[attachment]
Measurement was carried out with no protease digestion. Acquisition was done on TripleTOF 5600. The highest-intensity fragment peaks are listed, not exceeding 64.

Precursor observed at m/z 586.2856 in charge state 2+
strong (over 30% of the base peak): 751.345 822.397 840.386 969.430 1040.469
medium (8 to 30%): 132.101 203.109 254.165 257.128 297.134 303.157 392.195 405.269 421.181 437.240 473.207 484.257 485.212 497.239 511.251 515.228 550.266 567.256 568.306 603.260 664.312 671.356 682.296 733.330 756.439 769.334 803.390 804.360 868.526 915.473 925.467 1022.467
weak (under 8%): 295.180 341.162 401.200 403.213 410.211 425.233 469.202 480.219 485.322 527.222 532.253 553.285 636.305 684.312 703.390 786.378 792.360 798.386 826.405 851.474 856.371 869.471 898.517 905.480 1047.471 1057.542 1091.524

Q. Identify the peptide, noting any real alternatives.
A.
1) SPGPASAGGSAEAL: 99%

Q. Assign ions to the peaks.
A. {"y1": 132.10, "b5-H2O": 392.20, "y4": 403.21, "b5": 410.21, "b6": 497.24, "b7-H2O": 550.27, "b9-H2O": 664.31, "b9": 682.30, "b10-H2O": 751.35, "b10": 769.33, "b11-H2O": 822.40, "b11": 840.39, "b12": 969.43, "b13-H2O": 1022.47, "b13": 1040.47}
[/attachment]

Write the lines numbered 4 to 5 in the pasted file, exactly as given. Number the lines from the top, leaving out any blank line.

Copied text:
medium (8 to 30%): 132.101 203.109 254.165 257.128 297.134 303.157 392.195 405.269 421.181 437.240 473.207 484.257 485.212 497.239 511.251 515.228 550.266 567.256 568.306 603.260 664.312 671.356 682.296 733.330 756.439 769.334 803.390 804.360 868.526 915.473 925.467 1022.467
weak (under 8%): 295.180 341.162 401.200 403.213 410.211 425.233 469.202 480.219 485.322 527.222 532.253 553.285 636.305 684.312 703.390 786.378 792.360 798.386 826.405 851.474 856.371 869.471 898.517 905.480 1047.471 1057.542 1091.524